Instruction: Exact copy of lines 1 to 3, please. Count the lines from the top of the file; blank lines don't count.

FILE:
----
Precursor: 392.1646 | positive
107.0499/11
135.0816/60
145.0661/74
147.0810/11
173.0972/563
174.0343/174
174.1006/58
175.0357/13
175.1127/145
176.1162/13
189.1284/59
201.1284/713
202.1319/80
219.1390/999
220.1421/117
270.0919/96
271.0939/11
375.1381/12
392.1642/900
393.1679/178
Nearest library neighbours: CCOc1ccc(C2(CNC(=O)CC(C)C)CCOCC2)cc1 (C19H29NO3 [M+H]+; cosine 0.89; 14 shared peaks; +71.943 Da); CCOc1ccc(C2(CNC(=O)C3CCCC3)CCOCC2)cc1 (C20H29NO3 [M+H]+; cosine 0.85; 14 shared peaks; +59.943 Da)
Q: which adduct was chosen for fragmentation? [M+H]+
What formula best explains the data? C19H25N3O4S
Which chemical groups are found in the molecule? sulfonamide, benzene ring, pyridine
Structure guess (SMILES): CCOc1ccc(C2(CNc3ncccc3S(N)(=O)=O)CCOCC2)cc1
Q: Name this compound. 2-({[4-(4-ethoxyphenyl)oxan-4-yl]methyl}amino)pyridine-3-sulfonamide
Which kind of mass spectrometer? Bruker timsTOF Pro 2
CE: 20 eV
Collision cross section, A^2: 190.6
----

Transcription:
Precursor: 392.1646 | positive
107.0499/11
135.0816/60